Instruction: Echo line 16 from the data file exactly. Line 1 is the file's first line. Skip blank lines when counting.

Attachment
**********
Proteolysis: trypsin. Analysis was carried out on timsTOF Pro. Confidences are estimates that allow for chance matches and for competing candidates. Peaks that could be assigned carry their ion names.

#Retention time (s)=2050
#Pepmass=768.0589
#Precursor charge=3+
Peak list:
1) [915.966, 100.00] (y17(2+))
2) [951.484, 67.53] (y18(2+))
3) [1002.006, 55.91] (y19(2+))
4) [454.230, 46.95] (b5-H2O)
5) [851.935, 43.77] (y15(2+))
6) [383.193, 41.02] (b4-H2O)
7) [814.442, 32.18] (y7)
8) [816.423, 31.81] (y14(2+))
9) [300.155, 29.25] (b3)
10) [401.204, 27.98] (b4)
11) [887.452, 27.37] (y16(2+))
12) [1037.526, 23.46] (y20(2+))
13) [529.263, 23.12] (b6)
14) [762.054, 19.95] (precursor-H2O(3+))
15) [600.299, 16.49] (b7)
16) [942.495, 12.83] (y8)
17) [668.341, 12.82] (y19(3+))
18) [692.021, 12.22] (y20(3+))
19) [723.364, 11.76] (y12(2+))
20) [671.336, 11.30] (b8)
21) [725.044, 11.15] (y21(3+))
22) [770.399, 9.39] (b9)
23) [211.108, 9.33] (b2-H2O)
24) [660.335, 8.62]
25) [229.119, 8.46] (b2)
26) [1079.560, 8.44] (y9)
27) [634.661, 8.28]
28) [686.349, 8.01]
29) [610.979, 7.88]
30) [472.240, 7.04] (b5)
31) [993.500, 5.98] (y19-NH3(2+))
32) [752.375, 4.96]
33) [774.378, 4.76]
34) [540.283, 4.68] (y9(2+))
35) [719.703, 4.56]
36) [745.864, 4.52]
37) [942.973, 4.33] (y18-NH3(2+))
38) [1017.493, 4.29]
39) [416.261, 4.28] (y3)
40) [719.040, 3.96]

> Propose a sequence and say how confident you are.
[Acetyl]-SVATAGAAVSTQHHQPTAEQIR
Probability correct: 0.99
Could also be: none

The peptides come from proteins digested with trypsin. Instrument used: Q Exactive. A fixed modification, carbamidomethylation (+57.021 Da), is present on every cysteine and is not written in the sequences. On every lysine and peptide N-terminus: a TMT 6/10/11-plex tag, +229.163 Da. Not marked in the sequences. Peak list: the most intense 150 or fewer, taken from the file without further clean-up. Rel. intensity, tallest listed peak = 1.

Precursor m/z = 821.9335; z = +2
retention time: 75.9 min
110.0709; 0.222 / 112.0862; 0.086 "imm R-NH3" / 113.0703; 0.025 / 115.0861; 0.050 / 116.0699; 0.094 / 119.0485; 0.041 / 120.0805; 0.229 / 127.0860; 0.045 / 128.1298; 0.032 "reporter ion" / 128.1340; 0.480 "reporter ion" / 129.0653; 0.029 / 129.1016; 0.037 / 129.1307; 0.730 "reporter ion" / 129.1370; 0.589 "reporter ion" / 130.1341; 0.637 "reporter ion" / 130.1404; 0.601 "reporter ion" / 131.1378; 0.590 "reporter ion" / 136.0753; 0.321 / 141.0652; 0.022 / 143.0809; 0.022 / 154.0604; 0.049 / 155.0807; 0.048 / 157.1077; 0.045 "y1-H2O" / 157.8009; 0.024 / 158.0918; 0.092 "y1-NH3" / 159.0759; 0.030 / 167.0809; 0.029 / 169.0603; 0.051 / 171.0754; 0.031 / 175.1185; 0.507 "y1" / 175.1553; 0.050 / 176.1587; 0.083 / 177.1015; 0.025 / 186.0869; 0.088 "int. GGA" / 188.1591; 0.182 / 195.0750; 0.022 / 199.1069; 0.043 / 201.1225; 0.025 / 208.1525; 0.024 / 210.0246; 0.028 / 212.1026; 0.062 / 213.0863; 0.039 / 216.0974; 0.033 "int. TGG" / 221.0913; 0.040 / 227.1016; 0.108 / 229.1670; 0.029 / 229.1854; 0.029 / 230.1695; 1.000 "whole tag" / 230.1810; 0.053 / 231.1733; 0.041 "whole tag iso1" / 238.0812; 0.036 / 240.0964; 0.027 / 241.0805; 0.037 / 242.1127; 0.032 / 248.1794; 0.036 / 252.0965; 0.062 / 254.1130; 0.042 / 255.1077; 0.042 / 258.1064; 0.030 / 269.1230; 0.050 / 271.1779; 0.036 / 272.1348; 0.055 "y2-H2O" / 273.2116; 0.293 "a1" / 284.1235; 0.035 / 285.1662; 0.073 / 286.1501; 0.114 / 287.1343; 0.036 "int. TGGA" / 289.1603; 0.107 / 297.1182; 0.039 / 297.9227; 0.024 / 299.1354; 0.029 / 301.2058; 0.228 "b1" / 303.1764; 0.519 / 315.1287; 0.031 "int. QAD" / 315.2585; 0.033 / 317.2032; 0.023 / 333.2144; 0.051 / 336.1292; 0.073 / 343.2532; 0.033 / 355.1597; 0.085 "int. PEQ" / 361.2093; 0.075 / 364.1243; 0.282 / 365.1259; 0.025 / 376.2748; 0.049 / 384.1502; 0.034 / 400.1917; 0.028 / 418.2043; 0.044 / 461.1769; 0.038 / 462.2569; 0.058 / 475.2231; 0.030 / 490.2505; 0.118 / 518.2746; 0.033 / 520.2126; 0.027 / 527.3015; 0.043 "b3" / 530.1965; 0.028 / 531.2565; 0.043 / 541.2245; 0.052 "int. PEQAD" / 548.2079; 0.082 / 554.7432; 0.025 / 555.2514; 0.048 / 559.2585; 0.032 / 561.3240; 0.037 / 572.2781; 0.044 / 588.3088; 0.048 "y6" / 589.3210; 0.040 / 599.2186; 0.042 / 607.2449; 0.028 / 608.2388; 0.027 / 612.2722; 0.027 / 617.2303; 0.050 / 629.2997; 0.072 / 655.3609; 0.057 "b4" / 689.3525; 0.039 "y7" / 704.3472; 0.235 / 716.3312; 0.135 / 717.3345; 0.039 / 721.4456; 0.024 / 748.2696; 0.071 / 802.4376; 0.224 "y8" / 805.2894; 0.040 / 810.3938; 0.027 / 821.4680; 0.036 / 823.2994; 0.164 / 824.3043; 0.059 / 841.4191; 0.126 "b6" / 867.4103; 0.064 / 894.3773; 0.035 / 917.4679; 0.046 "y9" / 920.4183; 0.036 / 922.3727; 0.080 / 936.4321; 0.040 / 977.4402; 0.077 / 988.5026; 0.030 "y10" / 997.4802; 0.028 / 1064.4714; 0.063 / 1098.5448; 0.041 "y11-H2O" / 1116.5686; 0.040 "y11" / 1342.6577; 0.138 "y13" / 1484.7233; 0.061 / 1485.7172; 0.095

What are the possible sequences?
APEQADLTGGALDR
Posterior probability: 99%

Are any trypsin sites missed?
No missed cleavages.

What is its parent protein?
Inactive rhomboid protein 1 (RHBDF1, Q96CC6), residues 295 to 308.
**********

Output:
11) [887.452, 27.37] (y16(2+))